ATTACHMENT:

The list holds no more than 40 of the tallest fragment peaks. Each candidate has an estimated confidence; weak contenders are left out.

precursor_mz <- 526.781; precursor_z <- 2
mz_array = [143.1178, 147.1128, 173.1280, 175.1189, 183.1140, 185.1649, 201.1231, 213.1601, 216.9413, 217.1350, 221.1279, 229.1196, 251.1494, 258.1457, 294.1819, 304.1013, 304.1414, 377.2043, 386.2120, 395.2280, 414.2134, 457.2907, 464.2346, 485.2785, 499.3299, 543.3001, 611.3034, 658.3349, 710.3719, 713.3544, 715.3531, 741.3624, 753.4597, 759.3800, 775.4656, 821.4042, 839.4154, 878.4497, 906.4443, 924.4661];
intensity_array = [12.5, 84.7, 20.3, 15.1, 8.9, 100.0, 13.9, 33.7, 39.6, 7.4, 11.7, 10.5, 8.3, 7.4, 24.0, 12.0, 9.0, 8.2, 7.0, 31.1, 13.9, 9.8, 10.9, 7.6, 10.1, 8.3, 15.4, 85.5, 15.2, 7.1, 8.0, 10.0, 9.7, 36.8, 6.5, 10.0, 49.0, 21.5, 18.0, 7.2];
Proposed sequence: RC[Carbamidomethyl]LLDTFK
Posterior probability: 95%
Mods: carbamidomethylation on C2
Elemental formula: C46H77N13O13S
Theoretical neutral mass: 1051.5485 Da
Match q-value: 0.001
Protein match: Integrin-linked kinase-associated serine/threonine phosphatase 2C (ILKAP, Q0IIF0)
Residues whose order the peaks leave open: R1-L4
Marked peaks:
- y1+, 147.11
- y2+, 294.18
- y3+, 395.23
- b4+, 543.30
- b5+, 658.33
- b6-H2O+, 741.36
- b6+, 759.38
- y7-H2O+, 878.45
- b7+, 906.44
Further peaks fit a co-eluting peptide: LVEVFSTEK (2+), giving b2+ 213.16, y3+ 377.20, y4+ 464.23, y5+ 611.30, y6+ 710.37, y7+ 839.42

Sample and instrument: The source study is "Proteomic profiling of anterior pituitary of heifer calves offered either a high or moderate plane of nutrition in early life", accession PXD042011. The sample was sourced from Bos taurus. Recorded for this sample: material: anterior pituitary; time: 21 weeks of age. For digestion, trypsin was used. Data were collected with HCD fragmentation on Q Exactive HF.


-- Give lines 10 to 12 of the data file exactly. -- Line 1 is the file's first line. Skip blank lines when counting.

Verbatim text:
Match q-value: 0.001
Protein match: Integrin-linked kinase-associated serine/threonine phosphatase 2C (ILKAP, Q0IIF0)
Residues whose order the peaks leave open: R1-L4